The Rabbis taught in a Baraita that the Tabernacle’s lower curtains were made of blue wool, purple wool, crimson wool, and fine linen, while the upper curtains that made the tent spread were made of goats’ hair. And they taught that the upper curtains required greater skill than the lower, for Exodus 35:25 says of the lower ones, “And all the women that were wise-hearted did spin with their hands,” while Exodus 35:26 says of the upper ones, “And all the women whose heart stirred them up in wisdom spun the goats.” It was taught in Rabbi Nehemiah's name that the hair was washed on the goats and spun while still on the goats. (Babylonian Talmud Shabbat 99a.)

Exodus chapter 36

Doing the math implied by Exodus 36:4, Exodus 38:22, Joshua 14:7, and 1 Chronicles 2:19–20, the Gemara deduced that in earlier generations, a boy of eight could father children. Exodus 38:22 reports that “Bezalel, son of Uri, son of Hur, of the tribe of Judah, made all that the Lord had commanded Moses,” when they built the Tabernacle. And 1Chronicles 2:19–20 reports that Caleb fathered the Hur who fathered Uri who fathered Bezalel. Exodus 36:4 reports that “wise men . . . wrought all the work of the Sanctuary,” so Bezalel must have been at least 13 years old to have been a man when he worked on the Tabernacle. A Baraita taught that Moses made the Tabernacle in the first year after the Exodus, and in the second, he erected it and sent out the spies, so the Gemara deduced that Bezalel must have been at least 14 years old when Moses sent out the spies, the year after Bezalel worked on the Tabernacle. And Joshua 14:7 reports that Caleb said that he was 40 years old when Moses sent him to spy out the land. Thus, the Gemara deduced that Caleb was only 26 years older than his great-grandson Bezalel. Decucting two years for the three pregnancies needed to create the three intervening generations, the Gemara concluded that each of Caleb, Hur, and Uri must have conceived his son at the age of eight. (Babylonian Talmud Sanhedrin 69b.)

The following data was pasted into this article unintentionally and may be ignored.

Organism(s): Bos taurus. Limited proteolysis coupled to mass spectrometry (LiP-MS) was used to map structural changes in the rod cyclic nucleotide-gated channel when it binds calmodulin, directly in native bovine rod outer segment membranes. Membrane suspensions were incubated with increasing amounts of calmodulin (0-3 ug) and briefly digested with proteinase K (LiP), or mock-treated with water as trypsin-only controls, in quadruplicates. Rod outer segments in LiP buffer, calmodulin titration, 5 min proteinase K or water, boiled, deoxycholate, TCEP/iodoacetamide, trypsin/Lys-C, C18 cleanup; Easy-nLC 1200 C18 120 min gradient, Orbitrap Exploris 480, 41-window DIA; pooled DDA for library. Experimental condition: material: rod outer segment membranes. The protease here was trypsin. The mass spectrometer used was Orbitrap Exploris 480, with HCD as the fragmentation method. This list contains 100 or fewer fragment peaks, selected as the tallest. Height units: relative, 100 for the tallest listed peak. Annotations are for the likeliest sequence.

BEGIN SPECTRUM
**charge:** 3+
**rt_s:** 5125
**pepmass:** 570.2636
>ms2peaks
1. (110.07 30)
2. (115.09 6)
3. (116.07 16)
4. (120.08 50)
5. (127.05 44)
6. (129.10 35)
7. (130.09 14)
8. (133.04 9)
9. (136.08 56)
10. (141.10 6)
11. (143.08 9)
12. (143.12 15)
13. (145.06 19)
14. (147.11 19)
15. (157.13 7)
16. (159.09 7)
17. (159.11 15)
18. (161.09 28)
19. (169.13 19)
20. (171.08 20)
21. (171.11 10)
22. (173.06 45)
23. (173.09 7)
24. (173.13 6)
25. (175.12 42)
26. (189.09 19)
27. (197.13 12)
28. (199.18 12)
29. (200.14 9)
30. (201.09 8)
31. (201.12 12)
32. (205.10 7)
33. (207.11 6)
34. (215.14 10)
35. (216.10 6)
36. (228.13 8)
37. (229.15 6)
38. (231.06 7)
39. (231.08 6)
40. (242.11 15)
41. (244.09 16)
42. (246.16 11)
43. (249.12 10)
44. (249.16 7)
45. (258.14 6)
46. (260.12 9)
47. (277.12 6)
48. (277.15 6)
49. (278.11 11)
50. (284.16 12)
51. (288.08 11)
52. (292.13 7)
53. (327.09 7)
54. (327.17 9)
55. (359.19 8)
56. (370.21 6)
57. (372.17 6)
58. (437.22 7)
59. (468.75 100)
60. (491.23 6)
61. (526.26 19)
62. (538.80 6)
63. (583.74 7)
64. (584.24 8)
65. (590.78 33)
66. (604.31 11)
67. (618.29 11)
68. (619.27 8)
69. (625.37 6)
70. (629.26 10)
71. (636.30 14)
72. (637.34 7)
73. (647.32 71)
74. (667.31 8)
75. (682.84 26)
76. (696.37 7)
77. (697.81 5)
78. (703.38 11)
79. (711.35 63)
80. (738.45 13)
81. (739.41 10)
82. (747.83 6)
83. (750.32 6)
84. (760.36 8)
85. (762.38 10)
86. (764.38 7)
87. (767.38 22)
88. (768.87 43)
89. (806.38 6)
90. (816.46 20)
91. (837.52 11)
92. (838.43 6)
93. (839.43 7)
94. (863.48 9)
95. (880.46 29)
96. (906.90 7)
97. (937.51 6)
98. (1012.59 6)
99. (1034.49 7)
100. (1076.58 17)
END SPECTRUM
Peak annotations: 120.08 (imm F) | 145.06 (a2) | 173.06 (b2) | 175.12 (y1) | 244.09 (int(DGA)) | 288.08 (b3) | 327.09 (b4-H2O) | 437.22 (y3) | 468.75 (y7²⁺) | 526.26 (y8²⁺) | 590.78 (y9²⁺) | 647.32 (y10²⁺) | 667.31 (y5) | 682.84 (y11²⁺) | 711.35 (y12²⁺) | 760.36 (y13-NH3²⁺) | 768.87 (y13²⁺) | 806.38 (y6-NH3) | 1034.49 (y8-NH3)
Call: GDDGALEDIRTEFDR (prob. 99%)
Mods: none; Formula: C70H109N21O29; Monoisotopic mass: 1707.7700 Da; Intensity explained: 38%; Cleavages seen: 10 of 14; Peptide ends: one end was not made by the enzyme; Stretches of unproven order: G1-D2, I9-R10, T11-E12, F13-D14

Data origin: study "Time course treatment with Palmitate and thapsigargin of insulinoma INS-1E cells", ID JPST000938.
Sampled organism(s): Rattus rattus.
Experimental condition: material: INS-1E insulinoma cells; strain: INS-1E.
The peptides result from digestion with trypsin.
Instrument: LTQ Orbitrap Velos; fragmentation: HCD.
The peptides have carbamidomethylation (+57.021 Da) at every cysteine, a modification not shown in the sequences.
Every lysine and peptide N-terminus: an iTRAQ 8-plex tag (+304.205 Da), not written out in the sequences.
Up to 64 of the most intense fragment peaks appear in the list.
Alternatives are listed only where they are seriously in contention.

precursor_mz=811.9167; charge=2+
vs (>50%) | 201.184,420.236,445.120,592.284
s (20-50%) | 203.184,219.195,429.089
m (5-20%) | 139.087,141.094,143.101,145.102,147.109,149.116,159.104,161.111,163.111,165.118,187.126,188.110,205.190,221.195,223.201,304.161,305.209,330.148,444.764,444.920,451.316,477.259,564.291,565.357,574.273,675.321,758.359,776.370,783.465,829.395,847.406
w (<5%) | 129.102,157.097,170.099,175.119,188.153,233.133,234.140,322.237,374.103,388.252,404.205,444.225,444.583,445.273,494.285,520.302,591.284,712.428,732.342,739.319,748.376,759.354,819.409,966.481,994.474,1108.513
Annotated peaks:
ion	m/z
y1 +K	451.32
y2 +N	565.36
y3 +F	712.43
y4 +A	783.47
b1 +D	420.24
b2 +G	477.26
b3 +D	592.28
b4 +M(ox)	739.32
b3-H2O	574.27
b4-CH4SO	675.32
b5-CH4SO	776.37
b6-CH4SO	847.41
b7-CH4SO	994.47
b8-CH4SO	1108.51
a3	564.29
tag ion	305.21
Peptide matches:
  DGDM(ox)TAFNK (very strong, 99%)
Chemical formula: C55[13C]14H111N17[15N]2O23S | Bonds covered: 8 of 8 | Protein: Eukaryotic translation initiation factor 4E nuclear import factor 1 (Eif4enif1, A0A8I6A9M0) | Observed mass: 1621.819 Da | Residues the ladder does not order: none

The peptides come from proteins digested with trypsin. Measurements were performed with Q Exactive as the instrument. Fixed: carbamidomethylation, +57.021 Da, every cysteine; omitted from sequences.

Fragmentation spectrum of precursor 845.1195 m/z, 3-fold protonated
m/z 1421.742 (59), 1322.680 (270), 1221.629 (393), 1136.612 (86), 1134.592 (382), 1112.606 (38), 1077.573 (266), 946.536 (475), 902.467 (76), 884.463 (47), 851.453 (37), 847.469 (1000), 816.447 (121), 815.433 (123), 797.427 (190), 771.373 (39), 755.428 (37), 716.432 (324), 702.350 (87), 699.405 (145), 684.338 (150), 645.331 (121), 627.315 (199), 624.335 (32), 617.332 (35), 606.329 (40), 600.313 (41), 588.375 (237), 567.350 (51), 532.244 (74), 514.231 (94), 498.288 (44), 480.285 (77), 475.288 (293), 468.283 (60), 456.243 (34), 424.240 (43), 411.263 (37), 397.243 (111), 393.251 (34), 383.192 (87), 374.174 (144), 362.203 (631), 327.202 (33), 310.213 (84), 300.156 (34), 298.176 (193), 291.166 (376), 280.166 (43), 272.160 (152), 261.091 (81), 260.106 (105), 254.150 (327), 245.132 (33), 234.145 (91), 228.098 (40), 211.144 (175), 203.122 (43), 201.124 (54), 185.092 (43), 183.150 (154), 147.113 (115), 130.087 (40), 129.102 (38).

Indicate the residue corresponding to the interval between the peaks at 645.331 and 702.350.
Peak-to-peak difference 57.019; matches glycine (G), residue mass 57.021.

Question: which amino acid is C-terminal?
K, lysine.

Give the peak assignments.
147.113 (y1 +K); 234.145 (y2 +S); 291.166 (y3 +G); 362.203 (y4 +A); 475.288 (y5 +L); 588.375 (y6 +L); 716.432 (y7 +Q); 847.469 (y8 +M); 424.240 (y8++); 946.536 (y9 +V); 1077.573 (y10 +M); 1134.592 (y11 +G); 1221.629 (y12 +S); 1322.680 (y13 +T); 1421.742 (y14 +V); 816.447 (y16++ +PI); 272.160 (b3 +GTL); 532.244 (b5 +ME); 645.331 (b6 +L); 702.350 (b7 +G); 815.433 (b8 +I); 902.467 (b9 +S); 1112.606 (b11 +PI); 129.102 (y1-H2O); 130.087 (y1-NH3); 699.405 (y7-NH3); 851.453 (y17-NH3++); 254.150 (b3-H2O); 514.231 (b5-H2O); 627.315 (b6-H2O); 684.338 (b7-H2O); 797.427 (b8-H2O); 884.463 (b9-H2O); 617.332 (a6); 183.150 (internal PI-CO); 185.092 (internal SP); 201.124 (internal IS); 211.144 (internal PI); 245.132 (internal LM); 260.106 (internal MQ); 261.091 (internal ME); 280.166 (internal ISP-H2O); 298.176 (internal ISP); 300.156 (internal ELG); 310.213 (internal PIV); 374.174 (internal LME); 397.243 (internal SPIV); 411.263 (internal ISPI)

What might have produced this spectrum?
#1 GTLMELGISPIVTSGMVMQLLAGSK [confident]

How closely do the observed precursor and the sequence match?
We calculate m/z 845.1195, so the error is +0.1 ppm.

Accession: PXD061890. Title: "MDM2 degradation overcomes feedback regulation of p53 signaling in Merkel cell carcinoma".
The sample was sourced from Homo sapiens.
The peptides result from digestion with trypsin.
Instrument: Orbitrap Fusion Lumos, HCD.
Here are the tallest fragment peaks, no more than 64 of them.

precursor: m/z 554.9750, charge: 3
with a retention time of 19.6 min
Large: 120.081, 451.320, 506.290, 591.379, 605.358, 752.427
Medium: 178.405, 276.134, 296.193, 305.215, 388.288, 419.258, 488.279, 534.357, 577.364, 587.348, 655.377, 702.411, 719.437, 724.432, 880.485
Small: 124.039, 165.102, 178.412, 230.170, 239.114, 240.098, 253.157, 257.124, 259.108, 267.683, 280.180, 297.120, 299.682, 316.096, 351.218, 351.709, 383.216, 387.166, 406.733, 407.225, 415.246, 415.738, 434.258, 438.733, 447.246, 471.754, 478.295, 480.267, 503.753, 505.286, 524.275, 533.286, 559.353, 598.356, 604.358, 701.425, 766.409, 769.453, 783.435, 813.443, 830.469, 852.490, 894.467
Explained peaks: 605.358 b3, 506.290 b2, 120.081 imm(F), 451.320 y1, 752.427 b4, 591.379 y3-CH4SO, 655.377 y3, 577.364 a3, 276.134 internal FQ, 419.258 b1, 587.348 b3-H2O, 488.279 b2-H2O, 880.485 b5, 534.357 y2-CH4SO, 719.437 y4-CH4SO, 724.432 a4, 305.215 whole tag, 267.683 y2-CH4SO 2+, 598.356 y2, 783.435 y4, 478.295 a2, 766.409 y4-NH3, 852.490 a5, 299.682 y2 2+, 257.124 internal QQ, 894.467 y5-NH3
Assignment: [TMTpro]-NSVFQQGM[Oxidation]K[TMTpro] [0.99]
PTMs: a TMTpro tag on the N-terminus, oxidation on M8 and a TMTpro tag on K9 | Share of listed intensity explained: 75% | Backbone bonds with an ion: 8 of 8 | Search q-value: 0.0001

Commandments

According to Maimonides and Sefer ha-Chinuch, there is one negative commandment in the parshah:

  • The court must not inflict punishment on the Sabbath. (Exodus 35:3.)

(See, e.g., Maimonides. The Commandments: Sefer Ha-Mitzvoth of Maimonides. Translated by Charles B. Chavel, 2:297. London: Soncino Press, 1967. ISBN 0-900689-71-4. Sefer HaHinnuch: The Book of [Mitzvah] Education. Translated by Charles Wengrov, 1:431–33. Jerusalem: Feldheim Pub., 1991. ISBN 0-87306-179-9.)

Haftarah

Parshah Vayakhel

SolomonsTemple

Solomon's Temple

When parshah Vayakhel is read alone (as it is in 2011 and 2014), the haftarah is:

Ashkenazi — 1 Kings 7:40–50

Both the parshah and the haftarah in 1Kings 7 report the leader’s erection of the holy place, Moses’ building of the Tabernacle in the parshah (Exodus 35:4–38:20), and Solomon’s building of the Temple in Jerusalem in the haftarah. (1Kings 7:40–50.) Both the parshah and the haftarah note particular metals for the holy space. (Exodus 35:5; 1Kings 7:45, 47–50.)

Sephardi — 1 Kings 7:13–26

Both the parshah and the haftarah note the skill (chokhmah), ability (tevunah), and knowledge (da‘at), of the artisan (Bezalel in the parshah, Hiram in the haftarah) in every craft (kol mela’khah). (Exodus 35:30–31; 1Kings 7:14.)

On Shabbat Shekalim